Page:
Callum Watson's second Blog for Innerpeffray looks to the future - or does it?
Over my 20 years of rotation on this planet, never have I once been older or younger than myself. Never have I existed in a time other than the precise moment that has followed the last. I am confined to the linear passing of seconds; there is no pause, fast-forward or rewind.
Although our sentience is surely gifted, within the limitations of our consciousness flows the inescapable present moment; our destinies are trapped inside. The past is no more than a memory and the ever-alluding future, there it is, here it comes, never to arrive.
The present is the only measure in which we exist and the future will remain a mystery. But, depending on your beliefs, this does not have to be the case. Visionaries, prophets and soothsayers walk amongst us and all claim the power of sight over what is yet to come. But not everyone has the lenses of which to see; for these lenses require both faith and a form of literacy unlearned by the typical individual. In recent years, not-coincidentally related with the rise of sectarianism, few methods have remained in popular acceptance. Nevertheless, if you do accept then the pages of the future can be found in surprisingly recognisable places; the tea leaves at the bottom of your cup for example, the cards chosen in a deck or the lines upon your palm are, to a believer, indicators of the life you are yet to live. Reading the palm, also known as chiromancy or palmistry, was an ancient practice on the continent of Eurasia. but in Medieval England was suppressed by the Catholic Church who thought it to be a pagan ritual.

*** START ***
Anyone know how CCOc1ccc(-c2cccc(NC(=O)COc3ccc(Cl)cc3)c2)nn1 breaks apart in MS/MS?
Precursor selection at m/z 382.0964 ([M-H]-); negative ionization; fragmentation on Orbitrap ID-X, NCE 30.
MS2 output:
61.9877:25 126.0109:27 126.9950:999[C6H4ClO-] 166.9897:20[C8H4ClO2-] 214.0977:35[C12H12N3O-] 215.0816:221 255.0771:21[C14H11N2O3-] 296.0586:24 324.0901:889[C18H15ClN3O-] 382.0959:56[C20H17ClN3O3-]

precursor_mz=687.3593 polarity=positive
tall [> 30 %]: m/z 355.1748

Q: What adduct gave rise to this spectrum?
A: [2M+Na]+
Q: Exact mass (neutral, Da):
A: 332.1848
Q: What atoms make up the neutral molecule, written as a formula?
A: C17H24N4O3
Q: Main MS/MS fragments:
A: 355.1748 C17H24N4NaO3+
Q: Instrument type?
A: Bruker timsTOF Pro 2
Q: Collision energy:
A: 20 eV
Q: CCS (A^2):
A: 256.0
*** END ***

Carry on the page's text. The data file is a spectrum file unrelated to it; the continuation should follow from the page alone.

Richard Saunders’ ‘Chiromancy,’ 1653, articulates the practice in detail. Although beginning with a slightly rambling discourse against gypsies and ignorants, the main section of the book is filled with illustrative diagrams of the palm with correspondingly mysterious markings, it seems as if the text were designed as a form of ‘Palm-reading for dummies,’ offering a quick reference guide to those who practice this field of mysticism. Interested in what your palm reads according to Saunders? I’d have to insist you tread carefully. Included inside are the markings for violent deaths, poverty, loss, misfortune and imprisonment. The result means that Saunders text, be it truthful or not, acts as an often-harrowing reminder that the future is not always a happy place. But before you pass a judgement on whether any of these methods can foretell the future, I’d also have to insist that you come to Innerpeffray and see for yourself.